Tag Archives: Secular Humanism

SECULAR HUMANISM

Naturalism is the underpinning of Secular Humanism.  Humanism, as a philosophy that values human beings, is not inconsistent with Christian beliefs and the Bible, as God placed so much emphasis on human beings that He created us in His own image.  So it is not the word “humanist” that is so much of the problem, it is the “secular” part, which means to be absent of a God or Supreme Being.  Put them together and you have the first problem with Secular Humanism: It’s all about “me”.  In other words, God has been replaced by man as the supreme.  Thus, the result of putting man in charge of whatever makes him happy is the abandonment of an absolute moral law.  Morality is whatever pleases us, whatever may be “politically correct”, and sounds and looks good to other people.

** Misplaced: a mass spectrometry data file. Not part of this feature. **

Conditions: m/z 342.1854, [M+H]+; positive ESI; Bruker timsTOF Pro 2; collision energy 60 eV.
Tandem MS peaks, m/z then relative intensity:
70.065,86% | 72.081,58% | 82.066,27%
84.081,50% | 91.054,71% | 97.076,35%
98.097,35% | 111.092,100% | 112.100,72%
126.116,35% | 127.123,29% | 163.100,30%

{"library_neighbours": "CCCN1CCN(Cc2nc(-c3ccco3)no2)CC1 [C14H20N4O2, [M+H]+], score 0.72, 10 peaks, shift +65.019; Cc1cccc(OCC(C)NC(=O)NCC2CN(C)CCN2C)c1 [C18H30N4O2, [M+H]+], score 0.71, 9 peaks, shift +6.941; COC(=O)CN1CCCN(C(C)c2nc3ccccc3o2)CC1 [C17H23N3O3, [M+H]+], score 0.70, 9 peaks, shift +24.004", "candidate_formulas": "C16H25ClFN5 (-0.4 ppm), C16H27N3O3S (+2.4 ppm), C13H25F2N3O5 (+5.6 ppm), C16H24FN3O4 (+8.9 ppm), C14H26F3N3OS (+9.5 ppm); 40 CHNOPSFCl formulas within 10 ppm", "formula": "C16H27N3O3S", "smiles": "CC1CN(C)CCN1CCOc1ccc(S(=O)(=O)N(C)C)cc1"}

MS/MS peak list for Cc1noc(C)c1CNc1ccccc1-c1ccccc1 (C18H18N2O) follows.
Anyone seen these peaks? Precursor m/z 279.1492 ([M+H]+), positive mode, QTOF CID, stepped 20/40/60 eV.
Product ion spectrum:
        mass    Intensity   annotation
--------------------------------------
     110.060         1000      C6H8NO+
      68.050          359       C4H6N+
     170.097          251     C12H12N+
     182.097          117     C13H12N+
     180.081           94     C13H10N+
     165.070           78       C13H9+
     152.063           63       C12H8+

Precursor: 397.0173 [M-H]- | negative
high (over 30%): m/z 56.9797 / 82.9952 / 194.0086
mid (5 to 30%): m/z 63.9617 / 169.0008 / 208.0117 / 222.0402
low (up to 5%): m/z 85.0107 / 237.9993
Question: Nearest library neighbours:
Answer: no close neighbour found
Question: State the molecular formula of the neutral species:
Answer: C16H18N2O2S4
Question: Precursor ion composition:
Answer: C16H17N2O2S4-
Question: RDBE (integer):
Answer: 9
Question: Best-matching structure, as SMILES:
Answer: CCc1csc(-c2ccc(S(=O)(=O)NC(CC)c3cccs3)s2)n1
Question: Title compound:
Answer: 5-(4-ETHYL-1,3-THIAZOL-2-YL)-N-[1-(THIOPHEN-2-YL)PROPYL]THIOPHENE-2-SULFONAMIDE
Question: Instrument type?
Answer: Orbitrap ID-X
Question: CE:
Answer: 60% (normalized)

To recognize there is an absolute moral law would require one to acknowledge there is an absolute moral law GIVER: God.  Since naturalists, and thus secular humanists do not believe in the existence of God, then there is not absolute moral law giver except man, and we tend to easily accept whatever “feels” good to us.  Many may remember the saying that was popularized in the late 1960’s and 1970’s: “If it feels good… do it.”  That pretty much sums up man’s moral law philosophy.  However, societal trends in political correctness, such as compassion, diversity, human rights and freedoms, etc. also have a strong impact on what the world considers as “moral”, but there is inherent conflicts even among the “politically correct” regarding its finer points.  There is probably no better illustration than in the movement to “empower” women to choose to have abortions, and the “rights” of the unborn babies.  By definition, if man were indeed the absolute moral law giver, there would be neither conflict nor changes in moral standards to meet the personal desires of various groups.  However,  since even secular, naturalist, humanist mankind cannot successfully navigate to an absolute standard, it becomes evident, at least to those with a Christian worldview, that man cannot be the giver of absolute morals or truth.